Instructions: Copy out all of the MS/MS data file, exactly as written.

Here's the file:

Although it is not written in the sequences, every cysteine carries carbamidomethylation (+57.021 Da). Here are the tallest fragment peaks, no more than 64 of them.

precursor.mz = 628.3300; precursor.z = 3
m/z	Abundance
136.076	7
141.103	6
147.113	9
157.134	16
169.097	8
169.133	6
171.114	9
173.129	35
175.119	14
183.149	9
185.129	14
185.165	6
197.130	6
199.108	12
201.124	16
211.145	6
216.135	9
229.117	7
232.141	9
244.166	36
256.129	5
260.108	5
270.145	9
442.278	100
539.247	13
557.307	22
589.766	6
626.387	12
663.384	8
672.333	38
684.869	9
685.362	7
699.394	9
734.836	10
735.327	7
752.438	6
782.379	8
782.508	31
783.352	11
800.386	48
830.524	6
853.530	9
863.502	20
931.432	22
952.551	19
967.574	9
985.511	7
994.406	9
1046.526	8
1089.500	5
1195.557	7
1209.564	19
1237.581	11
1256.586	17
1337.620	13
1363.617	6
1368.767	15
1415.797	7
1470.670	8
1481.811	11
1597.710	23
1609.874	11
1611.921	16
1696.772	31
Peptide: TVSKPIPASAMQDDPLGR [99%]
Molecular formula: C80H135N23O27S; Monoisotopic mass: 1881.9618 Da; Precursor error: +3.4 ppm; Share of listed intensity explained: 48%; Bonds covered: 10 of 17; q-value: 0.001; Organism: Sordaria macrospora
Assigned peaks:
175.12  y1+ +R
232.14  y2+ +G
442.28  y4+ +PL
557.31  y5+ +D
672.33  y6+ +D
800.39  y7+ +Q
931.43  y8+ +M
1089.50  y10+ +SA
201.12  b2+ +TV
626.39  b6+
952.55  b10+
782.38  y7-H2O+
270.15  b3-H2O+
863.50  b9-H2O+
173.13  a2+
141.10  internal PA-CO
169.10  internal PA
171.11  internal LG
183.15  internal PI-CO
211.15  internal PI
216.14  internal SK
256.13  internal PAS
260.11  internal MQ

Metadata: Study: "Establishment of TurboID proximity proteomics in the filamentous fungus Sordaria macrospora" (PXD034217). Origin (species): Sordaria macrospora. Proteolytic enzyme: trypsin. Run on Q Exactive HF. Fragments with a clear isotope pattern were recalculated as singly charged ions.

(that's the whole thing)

Although it is not written in the sequences, every cysteine carries carbamidomethylation (+57.021 Da). Here are the tallest fragment peaks, no more than 64 of them.

precursor.mz = 628.3300; precursor.z = 3
m/z	Abundance
136.076	7
141.103	6
147.113	9
157.134	16
169.097	8
169.133	6
171.114	9
173.129	35
175.119	14
183.149	9
185.129	14
185.165	6
197.130	6
199.108	12
201.124	16
211.145	6
216.135	9
229.117	7
232.141	9
244.166	36
256.129	5
260.108	5
270.145	9
442.278	100
539.247	13
557.307	22
589.766	6
626.387	12
663.384	8
672.333	38
684.869	9
685.362	7
699.394	9
734.836	10
735.327	7
752.438	6
782.379	8
782.508	31
783.352	11
800.386	48
830.524	6
853.530	9
863.502	20
931.432	22
952.551	19
967.574	9
985.511	7
994.406	9
1046.526	8
1089.500	5
1195.557	7
1209.564	19
1237.581	11
1256.586	17
1337.620	13
1363.617	6
1368.767	15
1415.797	7
1470.670	8
1481.811	11
1597.710	23
1609.874	11
1611.921	16
1696.772	31
Peptide: TVSKPIPASAMQDDPLGR [99%]
Molecular formula: C80H135N23O27S; Monoisotopic mass: 1881.9618 Da; Precursor error: +3.4 ppm; Share of listed intensity explained: 48%; Bonds covered: 10 of 17; q-value: 0.001; Organism: Sordaria macrospora
Assigned peaks:
175.12  y1+ +R
232.14  y2+ +G
442.28  y4+ +PL
557.31  y5+ +D
672.33  y6+ +D
800.39  y7+ +Q
931.43  y8+ +M
1089.50  y10+ +SA
201.12  b2+ +TV
626.39  b6+
952.55  b10+
782.38  y7-H2O+
270.15  b3-H2O+
863.50  b9-H2O+
173.13  a2+
141.10  internal PA-CO
169.10  internal PA
171.11  internal LG
183.15  internal PI-CO
211.15  internal PI
216.14  internal SK
256.13  internal PAS
260.11  internal MQ

Metadata: Study: "Establishment of TurboID proximity proteomics in the filamentous fungus Sordaria macrospora" (PXD034217). Origin (species): Sordaria macrospora. Proteolytic enzyme: trypsin. Run on Q Exactive HF. Fragments with a clear isotope pattern were recalculated as singly charged ions.